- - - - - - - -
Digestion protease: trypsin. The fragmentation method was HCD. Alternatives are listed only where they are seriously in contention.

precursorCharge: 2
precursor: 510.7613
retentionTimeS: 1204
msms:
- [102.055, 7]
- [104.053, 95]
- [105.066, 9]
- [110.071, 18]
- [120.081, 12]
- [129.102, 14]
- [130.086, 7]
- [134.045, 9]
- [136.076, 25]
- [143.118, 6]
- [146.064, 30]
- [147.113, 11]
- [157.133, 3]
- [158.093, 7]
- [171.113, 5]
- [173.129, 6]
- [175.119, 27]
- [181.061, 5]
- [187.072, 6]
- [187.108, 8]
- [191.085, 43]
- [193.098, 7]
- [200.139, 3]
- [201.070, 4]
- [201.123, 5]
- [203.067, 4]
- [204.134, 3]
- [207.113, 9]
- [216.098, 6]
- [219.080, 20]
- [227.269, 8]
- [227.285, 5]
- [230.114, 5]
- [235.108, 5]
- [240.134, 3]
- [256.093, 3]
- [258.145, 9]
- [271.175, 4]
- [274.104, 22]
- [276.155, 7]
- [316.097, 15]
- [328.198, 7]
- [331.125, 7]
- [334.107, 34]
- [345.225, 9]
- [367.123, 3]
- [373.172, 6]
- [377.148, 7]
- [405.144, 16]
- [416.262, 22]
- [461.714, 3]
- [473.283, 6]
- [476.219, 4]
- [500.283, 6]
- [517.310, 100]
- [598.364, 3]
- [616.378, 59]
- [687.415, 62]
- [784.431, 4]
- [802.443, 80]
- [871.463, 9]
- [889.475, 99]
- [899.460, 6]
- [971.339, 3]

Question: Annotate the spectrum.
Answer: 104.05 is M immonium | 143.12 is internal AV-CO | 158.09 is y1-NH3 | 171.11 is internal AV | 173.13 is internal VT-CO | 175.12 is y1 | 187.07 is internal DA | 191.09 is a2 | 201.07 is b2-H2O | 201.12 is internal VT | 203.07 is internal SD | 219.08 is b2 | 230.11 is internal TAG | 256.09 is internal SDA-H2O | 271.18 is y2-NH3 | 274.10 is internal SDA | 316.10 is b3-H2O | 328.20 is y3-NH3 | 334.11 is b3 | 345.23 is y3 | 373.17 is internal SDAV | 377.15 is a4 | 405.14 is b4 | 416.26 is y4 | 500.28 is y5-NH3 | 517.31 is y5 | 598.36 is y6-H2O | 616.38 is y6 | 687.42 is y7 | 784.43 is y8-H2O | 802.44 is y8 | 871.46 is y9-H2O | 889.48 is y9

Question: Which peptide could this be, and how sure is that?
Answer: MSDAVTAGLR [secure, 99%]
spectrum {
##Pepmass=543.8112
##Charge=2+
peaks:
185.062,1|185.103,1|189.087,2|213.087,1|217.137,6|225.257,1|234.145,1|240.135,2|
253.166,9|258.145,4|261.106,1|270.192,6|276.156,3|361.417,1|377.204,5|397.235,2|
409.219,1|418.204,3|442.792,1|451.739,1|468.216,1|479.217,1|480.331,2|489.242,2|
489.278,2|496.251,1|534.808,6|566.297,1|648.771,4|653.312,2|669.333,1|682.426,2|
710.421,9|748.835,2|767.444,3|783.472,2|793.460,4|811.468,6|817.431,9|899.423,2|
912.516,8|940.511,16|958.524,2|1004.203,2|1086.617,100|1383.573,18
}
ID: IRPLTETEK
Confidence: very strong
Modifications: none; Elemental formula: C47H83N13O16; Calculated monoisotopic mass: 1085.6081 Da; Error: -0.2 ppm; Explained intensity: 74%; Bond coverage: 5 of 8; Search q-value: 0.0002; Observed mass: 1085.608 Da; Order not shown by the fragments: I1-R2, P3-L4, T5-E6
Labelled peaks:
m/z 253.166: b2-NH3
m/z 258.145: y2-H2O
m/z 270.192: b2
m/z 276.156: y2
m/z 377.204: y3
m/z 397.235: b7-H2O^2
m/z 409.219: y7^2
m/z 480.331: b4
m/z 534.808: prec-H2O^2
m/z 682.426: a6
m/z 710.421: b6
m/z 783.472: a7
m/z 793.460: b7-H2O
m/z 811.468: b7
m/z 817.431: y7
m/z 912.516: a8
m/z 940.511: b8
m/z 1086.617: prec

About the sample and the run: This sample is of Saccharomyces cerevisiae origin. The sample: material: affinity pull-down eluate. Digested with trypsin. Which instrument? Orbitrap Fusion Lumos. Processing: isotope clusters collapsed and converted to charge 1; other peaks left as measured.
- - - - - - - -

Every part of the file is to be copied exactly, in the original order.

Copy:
Digestion protease: trypsin. The fragmentation method was HCD. Alternatives are listed only where they are seriously in contention.

precursorCharge: 2
precursor: 510.7613
retentionTimeS: 1204
msms:
- [102.055, 7]
- [104.053, 95]
- [105.066, 9]
- [110.071, 18]
- [120.081, 12]
- [129.102, 14]
- [130.086, 7]
- [134.045, 9]
- [136.076, 25]
- [143.118, 6]
- [146.064, 30]
- [147.113, 11]
- [157.133, 3]
- [158.093, 7]
- [171.113, 5]
- [173.129, 6]
- [175.119, 27]
- [181.061, 5]
- [187.072, 6]
- [187.108, 8]
- [191.085, 43]
- [193.098, 7]
- [200.139, 3]
- [201.070, 4]
- [201.123, 5]
- [203.067, 4]
- [204.134, 3]
- [207.113, 9]
- [216.098, 6]
- [219.080, 20]
- [227.269, 8]
- [227.285, 5]
- [230.114, 5]
- [235.108, 5]
- [240.134, 3]
- [256.093, 3]
- [258.145, 9]
- [271.175, 4]
- [274.104, 22]
- [276.155, 7]
- [316.097, 15]
- [328.198, 7]
- [331.125, 7]
- [334.107, 34]
- [345.225, 9]
- [367.123, 3]
- [373.172, 6]
- [377.148, 7]
- [405.144, 16]
- [416.262, 22]
- [461.714, 3]
- [473.283, 6]
- [476.219, 4]
- [500.283, 6]
- [517.310, 100]
- [598.364, 3]
- [616.378, 59]
- [687.415, 62]
- [784.431, 4]
- [802.443, 80]
- [871.463, 9]
- [889.475, 99]
- [899.460, 6]
- [971.339, 3]

Question: Annotate the spectrum.
Answer: 104.05 is M immonium | 143.12 is internal AV-CO | 158.09 is y1-NH3 | 171.11 is internal AV | 173.13 is internal VT-CO | 175.12 is y1 | 187.07 is internal DA | 191.09 is a2 | 201.07 is b2-H2O | 201.12 is internal VT | 203.07 is internal SD | 219.08 is b2 | 230.11 is internal TAG | 256.09 is internal SDA-H2O | 271.18 is y2-NH3 | 274.10 is internal SDA | 316.10 is b3-H2O | 328.20 is y3-NH3 | 334.11 is b3 | 345.23 is y3 | 373.17 is internal SDAV | 377.15 is a4 | 405.14 is b4 | 416.26 is y4 | 500.28 is y5-NH3 | 517.31 is y5 | 598.36 is y6-H2O | 616.38 is y6 | 687.42 is y7 | 784.43 is y8-H2O | 802.44 is y8 | 871.46 is y9-H2O | 889.48 is y9

Question: Which peptide could this be, and how sure is that?
Answer: MSDAVTAGLR [secure, 99%]
spectrum {
##Pepmass=543.8112
##Charge=2+
peaks:
185.062,1|185.103,1|189.087,2|213.087,1|217.137,6|225.257,1|234.145,1|240.135,2|
253.166,9|258.145,4|261.106,1|270.192,6|276.156,3|361.417,1|377.204,5|397.235,2|
409.219,1|418.204,3|442.792,1|451.739,1|468.216,1|479.217,1|480.331,2|489.242,2|
489.278,2|496.251,1|534.808,6|566.297,1|648.771,4|653.312,2|669.333,1|682.426,2|
710.421,9|748.835,2|767.444,3|783.472,2|793.460,4|811.468,6|817.431,9|899.423,2|
912.516,8|940.511,16|958.524,2|1004.203,2|1086.617,100|1383.573,18
}
ID: IRPLTETEK
Confidence: very strong
Modifications: none; Elemental formula: C47H83N13O16; Calculated monoisotopic mass: 1085.6081 Da; Error: -0.2 ppm; Explained intensity: 74%; Bond coverage: 5 of 8; Search q-value: 0.0002; Observed mass: 1085.608 Da; Order not shown by the fragments: I1-R2, P3-L4, T5-E6
Labelled peaks:
m/z 253.166: b2-NH3
m/z 258.145: y2-H2O
m/z 270.192: b2
m/z 276.156: y2
m/z 377.204: y3
m/z 397.235: b7-H2O^2
m/z 409.219: y7^2
m/z 480.331: b4
m/z 534.808: prec-H2O^2
m/z 682.426: a6
m/z 710.421: b6
m/z 783.472: a7
m/z 793.460: b7-H2O
m/z 811.468: b7
m/z 817.431: y7
m/z 912.516: a8
m/z 940.511: b8
m/z 1086.617: prec

About the sample and the run: This sample is of Saccharomyces cerevisiae origin. The sample: material: affinity pull-down eluate. Digested with trypsin. Which instrument? Orbitrap Fusion Lumos. Processing: isotope clusters collapsed and converted to charge 1; other peaks left as measured.